By Lu Zhao
It was a surprise for the 8-year-old girl when she first learned she is a Native American many years ago. Pamala Silas still remembers that day. She had transferred to a new school. Huddling in the chair, sitting beside her younger sister, Pam was introduced by the teacher as an “American Indian.” She couldn’t believe what she heard.
“What? Why did she say that?” Pam, in her 50s and proud of her heritage, said she harbored as a child stereotypes of Native Americans that, all too often, people saw on TV. “They’re all naked and crazy!”
Pam went home and asked her foster mother why they called her an Indian at school.
“Well, you are,” her foster mother said. She took out an encyclopedia, went to the American Indian section and showed Pam a picture of a man with a headdress on a horse. “You’re an Indian.” Continue reading
By Tyler Sonnemaker
Remember when you used to order DVDs from Netflix and discs would arrive within a week or two? When you added a movie to your queue, Netflix would locate a physical copy in one of its distribution centers, load the DVD on a truck and then ship it to your house in a signature red envelope.
Most people stream movies now, but that data still gets delivered to your device from somewhere else. It has a physical address, and that address might not be as far away as you think. Continue reading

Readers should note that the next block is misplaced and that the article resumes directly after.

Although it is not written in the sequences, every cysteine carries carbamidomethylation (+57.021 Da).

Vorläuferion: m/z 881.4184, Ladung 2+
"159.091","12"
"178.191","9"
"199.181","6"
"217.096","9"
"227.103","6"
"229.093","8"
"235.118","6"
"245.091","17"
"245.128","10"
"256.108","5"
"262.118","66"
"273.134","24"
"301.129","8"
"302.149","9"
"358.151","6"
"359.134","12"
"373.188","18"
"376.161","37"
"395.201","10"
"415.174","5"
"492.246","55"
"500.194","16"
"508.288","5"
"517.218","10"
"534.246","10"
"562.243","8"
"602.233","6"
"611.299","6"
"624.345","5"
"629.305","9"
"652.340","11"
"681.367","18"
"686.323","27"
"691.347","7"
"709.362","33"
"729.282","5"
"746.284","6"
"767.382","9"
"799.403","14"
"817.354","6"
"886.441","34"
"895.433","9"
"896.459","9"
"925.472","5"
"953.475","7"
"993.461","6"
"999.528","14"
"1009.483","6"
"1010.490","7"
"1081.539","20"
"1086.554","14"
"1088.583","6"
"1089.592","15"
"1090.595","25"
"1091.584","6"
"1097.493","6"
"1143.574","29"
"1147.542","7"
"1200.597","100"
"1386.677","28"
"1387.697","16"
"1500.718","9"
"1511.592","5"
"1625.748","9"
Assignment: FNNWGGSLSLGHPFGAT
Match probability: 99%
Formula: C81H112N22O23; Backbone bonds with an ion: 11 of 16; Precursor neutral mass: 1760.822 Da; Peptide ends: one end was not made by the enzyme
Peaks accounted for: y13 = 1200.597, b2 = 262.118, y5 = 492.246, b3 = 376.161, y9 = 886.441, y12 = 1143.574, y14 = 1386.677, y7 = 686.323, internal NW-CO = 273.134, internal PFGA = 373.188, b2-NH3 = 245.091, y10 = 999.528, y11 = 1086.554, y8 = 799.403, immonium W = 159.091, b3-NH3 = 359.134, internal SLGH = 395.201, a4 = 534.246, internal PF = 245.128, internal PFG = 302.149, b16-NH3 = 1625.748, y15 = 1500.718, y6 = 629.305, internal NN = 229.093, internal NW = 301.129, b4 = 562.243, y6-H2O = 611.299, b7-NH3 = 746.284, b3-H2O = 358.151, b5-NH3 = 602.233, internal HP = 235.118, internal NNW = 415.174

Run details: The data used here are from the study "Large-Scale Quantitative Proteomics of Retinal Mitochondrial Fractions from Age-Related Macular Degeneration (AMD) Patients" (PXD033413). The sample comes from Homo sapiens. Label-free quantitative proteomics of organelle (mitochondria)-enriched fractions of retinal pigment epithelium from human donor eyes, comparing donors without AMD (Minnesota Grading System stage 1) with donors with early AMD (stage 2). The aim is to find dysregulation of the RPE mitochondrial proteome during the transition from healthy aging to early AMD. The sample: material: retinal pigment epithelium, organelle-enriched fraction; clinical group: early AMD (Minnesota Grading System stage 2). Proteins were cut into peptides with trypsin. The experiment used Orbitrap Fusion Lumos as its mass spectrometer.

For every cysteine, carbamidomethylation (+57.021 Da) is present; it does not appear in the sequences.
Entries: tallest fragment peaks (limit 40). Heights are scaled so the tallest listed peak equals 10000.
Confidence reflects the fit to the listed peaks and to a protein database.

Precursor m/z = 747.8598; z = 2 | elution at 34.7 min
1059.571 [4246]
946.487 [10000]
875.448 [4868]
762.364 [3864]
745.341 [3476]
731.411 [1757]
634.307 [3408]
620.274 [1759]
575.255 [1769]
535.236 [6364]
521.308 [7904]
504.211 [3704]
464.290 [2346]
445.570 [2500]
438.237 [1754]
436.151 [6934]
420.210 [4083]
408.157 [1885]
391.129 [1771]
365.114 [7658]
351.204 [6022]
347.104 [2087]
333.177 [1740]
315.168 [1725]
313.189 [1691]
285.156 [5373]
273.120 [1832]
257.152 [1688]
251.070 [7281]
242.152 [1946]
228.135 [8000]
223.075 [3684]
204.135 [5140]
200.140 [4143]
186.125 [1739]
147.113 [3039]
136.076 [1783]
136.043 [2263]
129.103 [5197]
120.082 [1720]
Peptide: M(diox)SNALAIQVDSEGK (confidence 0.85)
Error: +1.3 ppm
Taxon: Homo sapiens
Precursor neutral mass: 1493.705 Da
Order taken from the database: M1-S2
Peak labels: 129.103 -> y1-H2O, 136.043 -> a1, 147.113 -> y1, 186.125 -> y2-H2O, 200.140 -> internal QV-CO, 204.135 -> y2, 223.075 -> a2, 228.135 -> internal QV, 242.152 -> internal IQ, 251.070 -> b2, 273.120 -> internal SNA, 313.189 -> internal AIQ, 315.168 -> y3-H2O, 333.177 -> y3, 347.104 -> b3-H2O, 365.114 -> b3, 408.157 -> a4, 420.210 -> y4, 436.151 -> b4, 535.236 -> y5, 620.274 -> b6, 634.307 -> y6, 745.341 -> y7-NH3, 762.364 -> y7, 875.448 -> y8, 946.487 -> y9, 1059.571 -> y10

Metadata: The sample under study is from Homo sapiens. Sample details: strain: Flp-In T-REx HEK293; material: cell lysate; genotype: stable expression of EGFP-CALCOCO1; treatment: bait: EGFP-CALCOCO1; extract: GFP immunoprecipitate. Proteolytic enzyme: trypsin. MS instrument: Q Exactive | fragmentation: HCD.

By Carly Graf
President Donald Trump described the U.S. and Mexican boundary as “our very dangerous southern border,” during his State of the Union address Tuesday night, reigniting concerns about punitive immigration practices and mental health impacts.
His rallying cry included a call to Congress to put the “ruthless coyotes, cartels, drug dealers and human traffickers out of business.”
In the shadow of the longest government shutdown in history, spurred by a political standoff over funding for a border wall, scrutiny of the administration’s policy rekindled also after a January a report from the Office of the Inspector General. The report revealed that thousands more children may have been taken from parents than initially reported.
By Andre Toran
That pitcher who runs out onto the mound on Friday nights is the pacesetter for the rest of the weekend in college baseball.
The first game of a weekend set is crucial to how teams tends to perform, so programs put their best guy on the mound to give them the best shot at winning Game One.
The Friday night Ace – the No. 1 starter in the rotation — isn’t afraid of the lights, the big stage, or the moment. The starter refuses to be intimidated by opposing lineups and boasts a confidence and mental fortitude that will get him out of jams. He is the leader and anchor of the starting rotation Northwestern pitching coach Josh Reynolds said.
“Your team feels that when he touches the mound, we have a chance to win this game,” said Reynolds and Northwestern has to figure out who that guy is for them in 2019.
Expect Northwestern’s decision to come sooner rather than later.
In college sports, conference play is king. And for a young Loyola women’s basketball team, Missouri Valley conference games have presented a mix of ups and downs.